Thursday, October 24, 2013

No Object #7: When a Subject Objects

Zizek opines, in "For they know not what they do" (2nd ed., London: Verso, 2002), that "a signifying chain is 'subjectivized' precisely by way of its metaphoricity: what we call 'subject' is ... a name for the very gap that prevents human language from becoming a neutral tool for designation of some objective state of things... . In other words, our speech is 'subjectivized' precisely in so far as it never 'says directly what it wants to say'." That's on page 49, but he goes further with this later in a footnote on page 95 where he asserts that his hero Lacan would have it that "it is not enough to say that the subject's identity is always, constitutively, truncated, dispersed because of the intrusion of an irreducible outside" because "the 'subject' is nothing but the name for this 'mutilation,' for this impossibility of the 'substance' to realize itself fully" in us. This is in a note to a paragraph that asserts that the "'identity' of an object consists in the feature that re-marks the asemic space of its inscription" with what is always already "one trope too many" in the attempt to designate the object precisely. All that philosophy baggage is part of Zizek's careful and thorough project of reclaiming Hegel's original sense of dialectics as including the little excess by which the object is out of our grasp and how we sense ourselves really only in this subjective grasping effort. That is what makes the world, as we know it, go round. This concept opposes the most common "objectivism" and reaches toward the greater reach of The soi-disant Objectivists. This becomes more engaging when the "object" and "subject" are grasped in a politico-historical dimension, and more engaged, of course. On page 100, simply by putting the words "class struggle" in the objective position, Zizek unfolds a sharp example: "Although 'class struggle' is nowhere directly given as a positive entity, it none the less functions, in its very absence, as the point of reference enabling us to locate every social phenomenon not by relating it to class struggle as its ultimate meaning ('transcendental meaning') but by conceiving it as an(other) attempt to conceal and 'patch-up' the rift of the 'class struggle,' to efface its traces." This reading tool lets us grasp things as having that lost dimension of effacement not quite in them but without which they are not what they truly are but only what they would be seen as.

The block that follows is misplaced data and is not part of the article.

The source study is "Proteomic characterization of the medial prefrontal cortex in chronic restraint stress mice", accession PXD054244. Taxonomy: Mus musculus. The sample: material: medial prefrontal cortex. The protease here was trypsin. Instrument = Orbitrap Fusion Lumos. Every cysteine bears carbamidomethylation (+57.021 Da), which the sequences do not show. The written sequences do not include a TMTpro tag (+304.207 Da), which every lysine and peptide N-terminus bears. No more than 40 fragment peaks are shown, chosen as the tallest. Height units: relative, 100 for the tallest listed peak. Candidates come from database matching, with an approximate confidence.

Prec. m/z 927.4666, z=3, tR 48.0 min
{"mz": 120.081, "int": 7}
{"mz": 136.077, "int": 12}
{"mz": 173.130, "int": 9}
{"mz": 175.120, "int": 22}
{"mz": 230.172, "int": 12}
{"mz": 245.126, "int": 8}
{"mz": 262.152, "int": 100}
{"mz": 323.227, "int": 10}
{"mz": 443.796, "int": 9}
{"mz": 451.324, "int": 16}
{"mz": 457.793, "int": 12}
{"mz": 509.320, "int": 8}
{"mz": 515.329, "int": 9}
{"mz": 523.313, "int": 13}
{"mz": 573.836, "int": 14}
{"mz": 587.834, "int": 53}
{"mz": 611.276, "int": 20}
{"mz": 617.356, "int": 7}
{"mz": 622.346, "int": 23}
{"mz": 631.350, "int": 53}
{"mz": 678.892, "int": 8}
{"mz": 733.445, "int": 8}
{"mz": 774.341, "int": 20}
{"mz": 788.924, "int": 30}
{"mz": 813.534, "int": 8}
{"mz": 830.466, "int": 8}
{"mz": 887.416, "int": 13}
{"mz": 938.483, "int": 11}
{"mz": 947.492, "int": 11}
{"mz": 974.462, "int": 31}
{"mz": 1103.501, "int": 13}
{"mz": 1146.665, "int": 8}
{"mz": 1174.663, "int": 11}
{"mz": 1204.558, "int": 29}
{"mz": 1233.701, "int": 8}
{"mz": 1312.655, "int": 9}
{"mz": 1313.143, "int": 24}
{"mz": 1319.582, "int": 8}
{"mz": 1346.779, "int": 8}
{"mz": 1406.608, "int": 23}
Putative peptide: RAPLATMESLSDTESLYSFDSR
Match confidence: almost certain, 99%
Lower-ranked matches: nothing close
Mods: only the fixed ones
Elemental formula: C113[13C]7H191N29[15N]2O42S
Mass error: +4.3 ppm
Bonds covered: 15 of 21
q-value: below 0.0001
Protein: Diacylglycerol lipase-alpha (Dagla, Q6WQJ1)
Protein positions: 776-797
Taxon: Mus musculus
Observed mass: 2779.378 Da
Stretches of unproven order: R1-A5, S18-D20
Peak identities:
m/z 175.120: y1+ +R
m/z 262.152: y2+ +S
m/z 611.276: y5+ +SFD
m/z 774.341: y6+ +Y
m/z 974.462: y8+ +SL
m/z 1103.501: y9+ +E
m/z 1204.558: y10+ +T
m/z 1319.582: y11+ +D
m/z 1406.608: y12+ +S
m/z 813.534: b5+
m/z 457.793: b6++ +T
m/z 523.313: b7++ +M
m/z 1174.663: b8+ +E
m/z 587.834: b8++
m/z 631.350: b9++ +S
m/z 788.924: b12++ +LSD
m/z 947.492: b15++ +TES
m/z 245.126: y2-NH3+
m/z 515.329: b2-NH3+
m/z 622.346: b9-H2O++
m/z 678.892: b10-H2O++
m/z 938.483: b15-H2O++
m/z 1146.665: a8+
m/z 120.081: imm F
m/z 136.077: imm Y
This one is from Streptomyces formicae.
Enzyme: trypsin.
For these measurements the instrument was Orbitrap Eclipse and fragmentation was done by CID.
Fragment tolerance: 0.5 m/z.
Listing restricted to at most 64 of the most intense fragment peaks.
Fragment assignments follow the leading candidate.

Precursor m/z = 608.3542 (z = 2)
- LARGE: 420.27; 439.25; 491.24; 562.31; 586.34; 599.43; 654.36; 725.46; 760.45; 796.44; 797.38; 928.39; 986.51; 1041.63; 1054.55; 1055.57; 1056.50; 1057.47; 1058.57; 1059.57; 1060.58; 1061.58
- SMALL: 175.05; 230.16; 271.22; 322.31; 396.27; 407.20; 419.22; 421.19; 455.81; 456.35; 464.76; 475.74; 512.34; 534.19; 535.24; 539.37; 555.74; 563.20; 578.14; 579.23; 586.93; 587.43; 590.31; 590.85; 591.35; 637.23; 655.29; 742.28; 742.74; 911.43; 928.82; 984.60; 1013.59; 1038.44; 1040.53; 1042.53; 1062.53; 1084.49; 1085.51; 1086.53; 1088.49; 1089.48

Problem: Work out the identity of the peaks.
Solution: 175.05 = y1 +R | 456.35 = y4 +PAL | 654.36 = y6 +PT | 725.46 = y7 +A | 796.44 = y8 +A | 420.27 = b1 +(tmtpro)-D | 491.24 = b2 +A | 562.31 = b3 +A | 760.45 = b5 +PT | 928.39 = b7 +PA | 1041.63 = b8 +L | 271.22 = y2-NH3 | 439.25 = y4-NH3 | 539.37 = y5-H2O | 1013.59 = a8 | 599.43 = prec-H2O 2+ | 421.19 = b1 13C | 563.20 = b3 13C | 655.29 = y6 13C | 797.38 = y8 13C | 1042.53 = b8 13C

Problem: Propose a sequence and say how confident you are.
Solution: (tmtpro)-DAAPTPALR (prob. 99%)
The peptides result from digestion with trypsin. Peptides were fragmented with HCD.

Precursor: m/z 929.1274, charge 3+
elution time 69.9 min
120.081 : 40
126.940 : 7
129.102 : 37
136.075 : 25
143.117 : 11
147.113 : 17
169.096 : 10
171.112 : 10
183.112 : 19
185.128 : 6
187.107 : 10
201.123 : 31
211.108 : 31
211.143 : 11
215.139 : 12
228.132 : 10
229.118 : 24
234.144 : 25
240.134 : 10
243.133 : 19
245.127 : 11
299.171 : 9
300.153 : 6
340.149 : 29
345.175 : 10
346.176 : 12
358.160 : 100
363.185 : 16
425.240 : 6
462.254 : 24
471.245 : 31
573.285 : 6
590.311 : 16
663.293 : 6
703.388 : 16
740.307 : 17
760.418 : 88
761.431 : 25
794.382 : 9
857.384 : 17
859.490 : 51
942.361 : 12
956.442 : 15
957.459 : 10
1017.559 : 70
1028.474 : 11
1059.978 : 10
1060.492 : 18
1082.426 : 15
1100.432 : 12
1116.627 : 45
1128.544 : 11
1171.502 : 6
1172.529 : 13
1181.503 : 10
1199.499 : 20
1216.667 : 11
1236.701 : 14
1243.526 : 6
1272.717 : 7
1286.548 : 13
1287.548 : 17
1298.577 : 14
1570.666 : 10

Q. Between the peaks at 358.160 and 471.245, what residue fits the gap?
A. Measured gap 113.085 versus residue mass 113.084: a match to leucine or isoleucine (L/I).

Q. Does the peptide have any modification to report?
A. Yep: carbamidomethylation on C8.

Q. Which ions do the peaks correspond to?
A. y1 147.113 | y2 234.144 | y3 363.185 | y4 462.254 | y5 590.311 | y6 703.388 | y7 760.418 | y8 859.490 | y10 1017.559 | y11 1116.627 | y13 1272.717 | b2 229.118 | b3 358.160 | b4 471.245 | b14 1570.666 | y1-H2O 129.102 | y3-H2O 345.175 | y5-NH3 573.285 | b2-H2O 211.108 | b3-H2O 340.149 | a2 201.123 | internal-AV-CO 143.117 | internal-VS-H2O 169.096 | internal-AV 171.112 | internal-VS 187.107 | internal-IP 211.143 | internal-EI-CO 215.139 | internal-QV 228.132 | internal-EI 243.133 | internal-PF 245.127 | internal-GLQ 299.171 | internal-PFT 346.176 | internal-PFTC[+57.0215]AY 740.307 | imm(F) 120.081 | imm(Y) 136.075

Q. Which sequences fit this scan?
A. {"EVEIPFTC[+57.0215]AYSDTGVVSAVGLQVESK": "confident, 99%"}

This very computer offers itself as a neutral tool accessing a common space, but as soon as "I" put "class struggle" next to it both "neutral" and "common" have to answer to class differences in access to and accent in this machine's usage.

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